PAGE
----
The MMPC Object Model (MMPC-OM) created for the consortium fully describes the activities of the MMPC and provides an OOP API to access the data generated by the consortium. The MMPC-OM was designed using Powerdesigner and UML, written in C# and compiled as a .NET DLL. The object model contains both administrative and domain specific classes. However, only the data centric classes are available to the public. The Domain classes provide both object specific classes (e.g. Model, Strain, Experiment, Protocol, etc.) as well as DataManager and SearchCriteria classes used to retrieve data from the system. These DataManager classes are specific for each of the data types maintained by MMPC. For example, the StrainMgr class provides methods to retrieve strain specific data. The SearchCriteria classes are also datatype specific and are used by the DataManager classes to query the database using different type specific parameters. For example, the StrainSearchCriteria class provides queryable properties specific for the Strain data in the system.

MMPC Object model base was modified to add MMPC (National Mouse Metabolic Phenotyping Centers) schema. Currently common object model for both consortium contains classes to serve DiaComp and MMPC consortium web portals.

In order to provide the broadest access to the data, we are also creating a WebService that exposes specific portions fo the MMPC-OM to the public. Specifically, the WebService will provide access to all the object specific classes as well as the DataManager and SearchCriteria classes. This provides a mechanisms for programmers to create local MMPC-OM objects in other languages. The current version of the MMPC-OM has 185 object classes.

Software Applications
ParaKMeans is a high performance parallel processing implementation of the K Means Clustering algorithm. We designed the software so it can be deployed on most Windows operating systems. The applications are written for the .NET Framework v1.1 using the C# programming language. The parallel nature of the application comes from the use of a web service to perform the distance calculations and cluster assignments. Because we use a web service, it is essential that at least one computer has Internet Information Services (IIS v.5 or better) installed and running. The parallel K Means algorithm used in this application is based on the work of Ben Zhang, Meichun Hsu and George Forman. Documentation Available Here
If you make use of the program presented here, please cite the following article:

Kraj P, Sharma A, Garge N, Podolsky R, McIndoe RA: ParaKMeans: Implementation of a parallelized K-means algorithm suitable for general laboratory use. BMC Bioinformatics 2008;9:200.
Clustering is an unsupervised exploratory technique applied to microarray data to find similar data structures or expression patterns. Because of the high I/O costs involved and large distance matrices calculated, most of the clustering algorithms fail on large datasets (30,000+ genes/200+ arrays). We propose a new two-stage algorithm which partitions the high dimensional space associated with microarray data using hyper planes. The first stage is based on the BIRCH (Balanced Iterative Reducing and Clustering using Hierarchies) algorithm with the second stage being a conventional k-Means clustering technique. Because the first stage traverses the data in a single scan, the performance and speed increases substantially. The data reduction accomplished in the first stage of the algorithm reduces the memory requirements allowing us to cluster 44,460 genes without failure and significantly decreases the time to complete when compared to popular k-Means programs. The software was written in C# (.NET 1.1). This algorithm has been implemented in a software tool (HPCluster) designed to cluster gene expression data.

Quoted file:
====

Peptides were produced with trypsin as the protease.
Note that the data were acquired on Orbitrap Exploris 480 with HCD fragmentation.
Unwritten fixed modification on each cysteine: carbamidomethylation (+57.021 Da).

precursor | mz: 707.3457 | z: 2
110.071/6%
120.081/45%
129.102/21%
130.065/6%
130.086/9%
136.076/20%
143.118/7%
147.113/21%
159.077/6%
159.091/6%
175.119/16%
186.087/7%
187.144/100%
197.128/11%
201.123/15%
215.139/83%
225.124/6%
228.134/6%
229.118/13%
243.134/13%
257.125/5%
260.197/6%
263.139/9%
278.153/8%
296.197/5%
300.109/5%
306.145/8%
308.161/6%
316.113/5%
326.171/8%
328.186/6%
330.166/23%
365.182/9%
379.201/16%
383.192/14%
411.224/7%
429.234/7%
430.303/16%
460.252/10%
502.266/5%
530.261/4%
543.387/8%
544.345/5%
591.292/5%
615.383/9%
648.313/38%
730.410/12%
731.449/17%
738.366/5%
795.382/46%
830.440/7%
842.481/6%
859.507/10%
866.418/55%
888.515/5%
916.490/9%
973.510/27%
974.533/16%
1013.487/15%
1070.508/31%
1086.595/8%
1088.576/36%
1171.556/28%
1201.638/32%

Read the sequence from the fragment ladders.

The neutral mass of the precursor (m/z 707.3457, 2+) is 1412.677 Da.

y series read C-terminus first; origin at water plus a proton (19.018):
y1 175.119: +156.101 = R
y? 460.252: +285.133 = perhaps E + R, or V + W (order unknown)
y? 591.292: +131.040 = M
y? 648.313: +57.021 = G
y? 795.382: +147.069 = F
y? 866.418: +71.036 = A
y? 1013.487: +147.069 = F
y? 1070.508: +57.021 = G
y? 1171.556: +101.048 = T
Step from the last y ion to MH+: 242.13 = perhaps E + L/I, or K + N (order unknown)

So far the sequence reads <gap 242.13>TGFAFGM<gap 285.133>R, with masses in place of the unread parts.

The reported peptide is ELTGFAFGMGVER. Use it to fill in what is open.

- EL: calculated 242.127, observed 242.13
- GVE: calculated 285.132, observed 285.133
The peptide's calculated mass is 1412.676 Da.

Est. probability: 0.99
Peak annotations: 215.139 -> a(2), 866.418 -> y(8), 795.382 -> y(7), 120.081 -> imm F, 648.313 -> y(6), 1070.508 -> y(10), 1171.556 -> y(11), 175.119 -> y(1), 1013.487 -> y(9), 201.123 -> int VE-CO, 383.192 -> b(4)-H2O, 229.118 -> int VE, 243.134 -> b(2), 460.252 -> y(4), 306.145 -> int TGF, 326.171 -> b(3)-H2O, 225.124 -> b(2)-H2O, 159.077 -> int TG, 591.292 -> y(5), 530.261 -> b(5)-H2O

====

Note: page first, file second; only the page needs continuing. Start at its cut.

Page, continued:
If you make use of the program presented here, please cite the following article:

Sharma A, Podolsky R, Zhao J, McIndoe RA: A modified hyperplane clustering algorithm allows for efficient and accurate clustering of extremely large datasets. Bioinformatics 2009;25:1152-1157.
Significance Analysis of Microarrays (SAM) is a permutation-based method that relies on estimating the FDR for determining significance. SAM is freely available as an Excel plug-in and as an R-package module. However, for large datasets the memory requirements are high and the algorithm fails. To overcome the memory limitations, we have developed a parallelized version of the SAM algorithm called ParaSAM. This high performance multithreaded application does not require programming experience to run and is designed to provide the general scientific community with an easy and manageable client-server Windows application. The parallel nature of the application comes from the use of web services to perform the permutations. The software is written in C# (.NET 1.1) and is designed in a modular fashion to provide both deployment flexibility as well as flexibility in the user interface. Our results indicate ParaSAM is not only faster than the serial versions, but can analyze extremely large datasets that cannot be performed using a single PC.
If you make use of the program presented here, please cite the following article:

Sharma A, Zhao J, Podolsky R, McIndoe RA: ParaSAM: A parallelized version of the significance analysis of microarrays algorithm. Bioinformatics 2010.